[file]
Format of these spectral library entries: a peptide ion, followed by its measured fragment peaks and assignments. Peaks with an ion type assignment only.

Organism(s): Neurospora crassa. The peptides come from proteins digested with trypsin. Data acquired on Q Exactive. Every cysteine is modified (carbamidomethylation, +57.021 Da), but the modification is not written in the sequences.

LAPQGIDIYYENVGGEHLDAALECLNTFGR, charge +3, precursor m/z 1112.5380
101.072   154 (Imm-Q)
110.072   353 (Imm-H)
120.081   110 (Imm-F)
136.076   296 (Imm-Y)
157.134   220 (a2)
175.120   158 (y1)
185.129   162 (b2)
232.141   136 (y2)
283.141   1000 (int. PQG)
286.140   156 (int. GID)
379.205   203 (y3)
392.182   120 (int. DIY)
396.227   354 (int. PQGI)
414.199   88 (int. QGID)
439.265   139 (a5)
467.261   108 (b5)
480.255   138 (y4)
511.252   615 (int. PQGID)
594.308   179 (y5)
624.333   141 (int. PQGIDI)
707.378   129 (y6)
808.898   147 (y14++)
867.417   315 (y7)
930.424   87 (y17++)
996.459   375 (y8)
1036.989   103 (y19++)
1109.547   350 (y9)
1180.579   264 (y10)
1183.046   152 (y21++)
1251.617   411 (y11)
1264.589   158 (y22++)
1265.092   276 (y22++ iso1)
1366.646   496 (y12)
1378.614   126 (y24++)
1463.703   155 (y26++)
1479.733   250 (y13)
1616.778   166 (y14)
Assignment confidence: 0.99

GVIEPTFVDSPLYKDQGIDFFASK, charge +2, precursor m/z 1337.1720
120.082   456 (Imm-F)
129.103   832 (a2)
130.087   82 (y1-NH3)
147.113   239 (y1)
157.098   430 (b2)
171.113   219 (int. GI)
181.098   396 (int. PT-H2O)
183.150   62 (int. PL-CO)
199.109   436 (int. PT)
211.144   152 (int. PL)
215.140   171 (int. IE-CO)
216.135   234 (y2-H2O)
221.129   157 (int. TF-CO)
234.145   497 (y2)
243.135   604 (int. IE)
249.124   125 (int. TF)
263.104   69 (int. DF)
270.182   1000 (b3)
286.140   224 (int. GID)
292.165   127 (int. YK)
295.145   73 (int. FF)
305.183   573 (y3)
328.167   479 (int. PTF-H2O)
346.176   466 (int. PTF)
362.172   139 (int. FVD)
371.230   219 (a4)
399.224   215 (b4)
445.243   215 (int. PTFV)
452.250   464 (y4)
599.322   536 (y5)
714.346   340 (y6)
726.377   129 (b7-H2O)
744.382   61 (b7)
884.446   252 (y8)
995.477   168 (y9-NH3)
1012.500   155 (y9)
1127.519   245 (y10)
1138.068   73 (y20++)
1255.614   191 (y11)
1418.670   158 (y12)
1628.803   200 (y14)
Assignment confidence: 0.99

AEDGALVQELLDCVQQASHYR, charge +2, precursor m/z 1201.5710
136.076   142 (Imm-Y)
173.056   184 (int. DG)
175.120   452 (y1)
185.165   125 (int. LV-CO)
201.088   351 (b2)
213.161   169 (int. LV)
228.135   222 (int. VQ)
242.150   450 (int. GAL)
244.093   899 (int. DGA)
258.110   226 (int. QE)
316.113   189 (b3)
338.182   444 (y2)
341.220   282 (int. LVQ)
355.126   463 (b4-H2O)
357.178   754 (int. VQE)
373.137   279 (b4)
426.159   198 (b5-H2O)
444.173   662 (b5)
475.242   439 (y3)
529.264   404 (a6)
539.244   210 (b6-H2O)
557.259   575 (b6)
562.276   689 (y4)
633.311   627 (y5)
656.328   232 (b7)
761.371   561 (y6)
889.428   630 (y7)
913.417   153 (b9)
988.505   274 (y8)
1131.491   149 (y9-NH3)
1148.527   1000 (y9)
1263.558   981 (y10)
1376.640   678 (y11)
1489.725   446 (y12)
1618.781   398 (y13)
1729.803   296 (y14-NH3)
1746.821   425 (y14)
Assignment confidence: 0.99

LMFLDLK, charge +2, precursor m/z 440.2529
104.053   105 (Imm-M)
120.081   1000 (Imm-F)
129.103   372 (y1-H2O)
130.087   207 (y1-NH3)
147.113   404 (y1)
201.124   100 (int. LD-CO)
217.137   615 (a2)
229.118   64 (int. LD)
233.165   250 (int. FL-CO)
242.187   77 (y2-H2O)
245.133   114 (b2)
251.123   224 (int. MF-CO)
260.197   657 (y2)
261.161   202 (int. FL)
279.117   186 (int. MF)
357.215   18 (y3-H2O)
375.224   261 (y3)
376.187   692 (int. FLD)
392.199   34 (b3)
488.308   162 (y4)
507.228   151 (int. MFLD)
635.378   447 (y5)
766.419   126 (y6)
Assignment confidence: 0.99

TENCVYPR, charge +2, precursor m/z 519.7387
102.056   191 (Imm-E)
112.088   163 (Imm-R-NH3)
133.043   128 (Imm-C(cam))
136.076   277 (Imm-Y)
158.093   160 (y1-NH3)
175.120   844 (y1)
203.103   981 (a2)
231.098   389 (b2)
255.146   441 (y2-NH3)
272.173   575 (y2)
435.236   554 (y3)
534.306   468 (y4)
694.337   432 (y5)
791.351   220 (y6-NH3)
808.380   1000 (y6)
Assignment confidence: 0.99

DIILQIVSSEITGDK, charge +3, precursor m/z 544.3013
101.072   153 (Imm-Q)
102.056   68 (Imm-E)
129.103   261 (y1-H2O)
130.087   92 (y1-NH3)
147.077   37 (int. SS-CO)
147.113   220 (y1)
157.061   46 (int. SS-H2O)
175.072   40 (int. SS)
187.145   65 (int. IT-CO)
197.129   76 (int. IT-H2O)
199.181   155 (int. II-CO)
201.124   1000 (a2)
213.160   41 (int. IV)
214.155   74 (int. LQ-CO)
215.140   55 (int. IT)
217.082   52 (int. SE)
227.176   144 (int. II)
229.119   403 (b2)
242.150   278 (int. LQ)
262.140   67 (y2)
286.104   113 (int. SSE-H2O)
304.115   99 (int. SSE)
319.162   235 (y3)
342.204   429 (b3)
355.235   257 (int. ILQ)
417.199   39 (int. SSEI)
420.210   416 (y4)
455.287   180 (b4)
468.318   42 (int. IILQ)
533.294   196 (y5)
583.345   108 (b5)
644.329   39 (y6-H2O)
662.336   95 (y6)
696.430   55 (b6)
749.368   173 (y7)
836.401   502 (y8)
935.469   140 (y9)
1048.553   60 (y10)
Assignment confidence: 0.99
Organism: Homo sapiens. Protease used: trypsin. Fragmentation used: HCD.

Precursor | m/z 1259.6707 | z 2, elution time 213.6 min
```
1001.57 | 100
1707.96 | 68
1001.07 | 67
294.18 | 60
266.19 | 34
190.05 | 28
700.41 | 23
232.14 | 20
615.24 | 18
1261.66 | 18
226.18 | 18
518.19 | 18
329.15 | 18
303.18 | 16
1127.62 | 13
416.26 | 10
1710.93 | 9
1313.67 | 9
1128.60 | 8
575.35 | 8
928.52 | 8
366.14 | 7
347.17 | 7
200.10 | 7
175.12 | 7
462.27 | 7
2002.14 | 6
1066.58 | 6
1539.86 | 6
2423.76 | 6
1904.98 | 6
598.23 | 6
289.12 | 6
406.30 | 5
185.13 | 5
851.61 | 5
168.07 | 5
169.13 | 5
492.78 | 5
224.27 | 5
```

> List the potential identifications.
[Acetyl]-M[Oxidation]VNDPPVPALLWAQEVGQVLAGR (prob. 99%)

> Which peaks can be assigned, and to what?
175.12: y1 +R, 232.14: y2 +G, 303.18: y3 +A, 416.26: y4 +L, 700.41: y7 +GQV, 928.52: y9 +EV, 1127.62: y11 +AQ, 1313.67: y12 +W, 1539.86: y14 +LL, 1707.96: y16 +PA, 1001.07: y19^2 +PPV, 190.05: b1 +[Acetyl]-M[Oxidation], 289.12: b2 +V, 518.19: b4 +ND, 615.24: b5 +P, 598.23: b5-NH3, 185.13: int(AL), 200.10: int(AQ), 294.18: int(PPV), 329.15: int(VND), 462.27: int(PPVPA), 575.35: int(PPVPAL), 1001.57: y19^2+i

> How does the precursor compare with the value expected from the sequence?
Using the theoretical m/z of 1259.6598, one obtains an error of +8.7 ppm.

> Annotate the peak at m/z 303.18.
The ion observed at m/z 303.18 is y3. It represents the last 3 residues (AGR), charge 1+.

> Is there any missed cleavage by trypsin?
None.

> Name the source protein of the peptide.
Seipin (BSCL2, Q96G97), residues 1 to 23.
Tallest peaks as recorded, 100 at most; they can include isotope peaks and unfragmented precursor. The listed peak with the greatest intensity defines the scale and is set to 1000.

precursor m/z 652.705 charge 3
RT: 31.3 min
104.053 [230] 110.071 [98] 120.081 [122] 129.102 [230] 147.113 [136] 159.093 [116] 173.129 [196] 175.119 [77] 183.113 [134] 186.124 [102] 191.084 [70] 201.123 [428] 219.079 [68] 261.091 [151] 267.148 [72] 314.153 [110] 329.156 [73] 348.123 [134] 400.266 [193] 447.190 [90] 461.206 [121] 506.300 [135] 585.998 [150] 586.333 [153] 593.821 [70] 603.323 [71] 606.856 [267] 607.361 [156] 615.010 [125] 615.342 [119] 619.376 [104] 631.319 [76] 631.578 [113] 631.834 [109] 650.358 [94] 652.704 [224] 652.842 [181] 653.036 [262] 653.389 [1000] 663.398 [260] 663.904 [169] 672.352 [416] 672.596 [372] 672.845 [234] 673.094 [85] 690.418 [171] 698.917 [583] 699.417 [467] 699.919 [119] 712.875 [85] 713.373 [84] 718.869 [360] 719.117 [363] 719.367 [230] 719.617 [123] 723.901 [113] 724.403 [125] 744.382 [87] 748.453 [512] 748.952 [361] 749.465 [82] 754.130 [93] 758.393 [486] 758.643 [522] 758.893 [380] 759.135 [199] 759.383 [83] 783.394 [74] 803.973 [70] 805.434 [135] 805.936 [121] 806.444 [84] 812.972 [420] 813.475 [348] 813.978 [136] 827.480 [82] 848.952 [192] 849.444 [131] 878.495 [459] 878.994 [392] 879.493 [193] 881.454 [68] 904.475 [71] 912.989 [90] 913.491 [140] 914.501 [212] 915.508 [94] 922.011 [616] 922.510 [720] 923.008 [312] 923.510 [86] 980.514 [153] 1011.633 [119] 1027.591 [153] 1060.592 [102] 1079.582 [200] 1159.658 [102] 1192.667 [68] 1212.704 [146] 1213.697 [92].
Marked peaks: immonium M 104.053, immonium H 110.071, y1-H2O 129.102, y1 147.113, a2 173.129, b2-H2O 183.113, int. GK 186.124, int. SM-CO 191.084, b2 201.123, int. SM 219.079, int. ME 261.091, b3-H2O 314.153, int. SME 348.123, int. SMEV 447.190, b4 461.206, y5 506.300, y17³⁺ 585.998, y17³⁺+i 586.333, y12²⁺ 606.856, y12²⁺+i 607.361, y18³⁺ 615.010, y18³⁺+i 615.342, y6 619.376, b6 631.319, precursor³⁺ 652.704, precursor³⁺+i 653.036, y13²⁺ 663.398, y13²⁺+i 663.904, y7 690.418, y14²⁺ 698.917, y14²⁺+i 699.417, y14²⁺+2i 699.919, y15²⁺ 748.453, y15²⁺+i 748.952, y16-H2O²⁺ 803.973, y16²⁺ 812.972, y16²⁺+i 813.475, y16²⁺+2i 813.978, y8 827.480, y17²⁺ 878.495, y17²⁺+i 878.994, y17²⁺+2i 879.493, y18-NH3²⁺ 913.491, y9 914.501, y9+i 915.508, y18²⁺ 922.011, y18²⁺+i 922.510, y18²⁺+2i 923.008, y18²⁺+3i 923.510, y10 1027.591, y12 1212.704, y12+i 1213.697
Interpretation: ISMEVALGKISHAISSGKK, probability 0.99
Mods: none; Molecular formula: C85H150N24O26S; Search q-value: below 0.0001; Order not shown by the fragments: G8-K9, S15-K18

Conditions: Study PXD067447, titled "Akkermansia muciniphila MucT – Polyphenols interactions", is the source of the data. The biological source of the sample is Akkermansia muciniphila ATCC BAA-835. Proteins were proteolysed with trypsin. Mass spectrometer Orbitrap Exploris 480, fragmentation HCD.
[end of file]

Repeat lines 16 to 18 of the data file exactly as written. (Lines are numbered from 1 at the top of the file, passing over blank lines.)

396.227   354 (int. PQGI)
414.199   88 (int. QGID)
439.265   139 (a5)